Objective: To investigate the neutrophil-to-lymphocyte ratio (NLR) from peripheral blood, a general measure of inflammation, in ovarian cancer.
Methods: White cell counts and CA125 levels before treatment, tumor features, and questionnaire data on 519 women with ovarian cancer at two Boston hospitals were recorded. Counts were log-transformed and effects on these by tumor features and epidemiologic variables assessed by analysis of variance and generalized linear models. Cox proportional hazards models were used to assess effects on overall survival.
Results: Greater NLR was associated with higher tumor stage and grade, presence of ascites, and bilateral disease and correlated with risk factors including Jewish ethnicity, taller height, more ovulatory cycles, and family history of cancer in premenopausal women and talc use in all women. CA125 was positively correlated with neutrophil count, monocyte count, and NLR and inversely correlated with lymphocyte count. In a multivariate adjusted analysis, high NLR predicted poorer survival and high lymphocyte count better survival.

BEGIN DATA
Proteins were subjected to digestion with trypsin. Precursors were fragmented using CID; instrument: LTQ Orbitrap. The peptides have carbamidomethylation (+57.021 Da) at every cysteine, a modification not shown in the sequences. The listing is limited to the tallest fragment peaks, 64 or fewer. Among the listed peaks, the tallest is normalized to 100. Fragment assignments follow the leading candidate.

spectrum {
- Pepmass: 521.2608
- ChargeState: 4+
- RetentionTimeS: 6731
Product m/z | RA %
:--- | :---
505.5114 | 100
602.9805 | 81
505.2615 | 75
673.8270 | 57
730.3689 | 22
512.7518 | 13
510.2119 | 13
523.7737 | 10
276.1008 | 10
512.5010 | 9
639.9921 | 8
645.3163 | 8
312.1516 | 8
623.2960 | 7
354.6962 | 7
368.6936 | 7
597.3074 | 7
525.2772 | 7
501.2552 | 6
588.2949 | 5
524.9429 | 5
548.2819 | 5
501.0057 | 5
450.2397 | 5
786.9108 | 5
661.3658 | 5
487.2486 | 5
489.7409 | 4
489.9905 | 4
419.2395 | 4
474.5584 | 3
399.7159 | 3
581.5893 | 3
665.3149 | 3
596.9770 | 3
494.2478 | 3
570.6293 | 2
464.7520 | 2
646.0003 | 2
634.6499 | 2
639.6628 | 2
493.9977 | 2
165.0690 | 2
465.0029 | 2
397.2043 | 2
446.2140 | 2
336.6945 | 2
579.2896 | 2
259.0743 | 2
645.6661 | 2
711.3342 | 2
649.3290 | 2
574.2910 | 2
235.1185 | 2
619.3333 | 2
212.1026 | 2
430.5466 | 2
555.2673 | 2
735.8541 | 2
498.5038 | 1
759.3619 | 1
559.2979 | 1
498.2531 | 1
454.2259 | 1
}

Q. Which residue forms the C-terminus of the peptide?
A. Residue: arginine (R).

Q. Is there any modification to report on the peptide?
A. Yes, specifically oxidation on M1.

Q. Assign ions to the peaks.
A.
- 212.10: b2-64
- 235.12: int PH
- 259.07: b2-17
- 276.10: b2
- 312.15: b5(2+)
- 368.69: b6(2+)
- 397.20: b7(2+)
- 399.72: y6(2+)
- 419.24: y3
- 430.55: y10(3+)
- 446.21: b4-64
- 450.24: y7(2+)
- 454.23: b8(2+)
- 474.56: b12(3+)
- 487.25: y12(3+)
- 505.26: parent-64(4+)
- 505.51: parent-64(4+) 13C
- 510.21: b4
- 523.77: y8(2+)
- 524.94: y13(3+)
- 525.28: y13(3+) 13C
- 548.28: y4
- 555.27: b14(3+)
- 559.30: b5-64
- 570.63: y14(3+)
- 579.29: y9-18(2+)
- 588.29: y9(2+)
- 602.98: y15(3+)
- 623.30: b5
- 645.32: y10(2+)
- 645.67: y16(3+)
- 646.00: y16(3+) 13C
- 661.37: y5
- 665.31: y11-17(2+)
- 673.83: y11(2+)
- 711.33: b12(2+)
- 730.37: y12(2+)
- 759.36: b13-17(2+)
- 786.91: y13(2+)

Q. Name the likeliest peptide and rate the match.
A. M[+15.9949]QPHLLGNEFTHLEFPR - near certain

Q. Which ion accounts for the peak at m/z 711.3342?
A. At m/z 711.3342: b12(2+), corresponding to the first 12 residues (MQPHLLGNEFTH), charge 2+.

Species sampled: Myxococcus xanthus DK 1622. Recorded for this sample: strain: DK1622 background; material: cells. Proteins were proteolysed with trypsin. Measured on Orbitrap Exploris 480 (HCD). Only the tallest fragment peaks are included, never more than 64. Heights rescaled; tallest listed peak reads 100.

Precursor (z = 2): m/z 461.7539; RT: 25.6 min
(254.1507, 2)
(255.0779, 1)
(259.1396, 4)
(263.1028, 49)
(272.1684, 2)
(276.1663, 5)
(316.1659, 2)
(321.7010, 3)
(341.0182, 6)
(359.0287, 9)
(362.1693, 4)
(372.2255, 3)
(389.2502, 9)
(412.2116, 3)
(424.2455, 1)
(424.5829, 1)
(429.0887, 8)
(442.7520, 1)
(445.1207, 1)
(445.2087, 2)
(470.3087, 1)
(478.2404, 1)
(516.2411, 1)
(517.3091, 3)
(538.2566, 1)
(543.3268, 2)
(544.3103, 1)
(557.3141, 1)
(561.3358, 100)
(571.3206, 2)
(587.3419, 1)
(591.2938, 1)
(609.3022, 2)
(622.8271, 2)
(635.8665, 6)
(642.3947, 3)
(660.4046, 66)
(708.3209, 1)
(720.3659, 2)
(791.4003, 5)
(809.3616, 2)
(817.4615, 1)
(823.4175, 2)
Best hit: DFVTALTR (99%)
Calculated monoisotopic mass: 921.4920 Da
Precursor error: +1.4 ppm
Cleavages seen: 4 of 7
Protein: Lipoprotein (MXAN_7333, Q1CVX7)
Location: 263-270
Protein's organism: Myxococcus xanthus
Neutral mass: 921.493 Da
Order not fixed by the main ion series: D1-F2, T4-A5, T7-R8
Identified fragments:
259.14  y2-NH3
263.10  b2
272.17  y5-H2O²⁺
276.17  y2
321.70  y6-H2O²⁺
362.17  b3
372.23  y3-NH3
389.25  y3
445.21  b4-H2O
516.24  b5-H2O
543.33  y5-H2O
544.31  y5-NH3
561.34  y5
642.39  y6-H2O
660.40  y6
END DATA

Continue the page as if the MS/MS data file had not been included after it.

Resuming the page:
Conclusion: An elevated NLR before treatment signals more aggressive disease and correlates with risk factors for ovarian cancer. CA125 directly correlates with neutrophils which may reflect secretion of both CA125 and neutrophilic growth factors by the tumor. CA125 inversely correlates with lymphocytes which may reflect the ability of some neutrophilic factors to induce lymphopenia and/or binding of CA125 to lymphocytes removing CA125 from the serum pool. Links between NLR, CA125, and epidemiologic factors may provide new clues about the pathogenesis and progression of ovarian cancer.
Keywords: CA125; Ovarian cancer; Risk factors.
Copyright © 2014 Elsevier Inc. All rights reserved.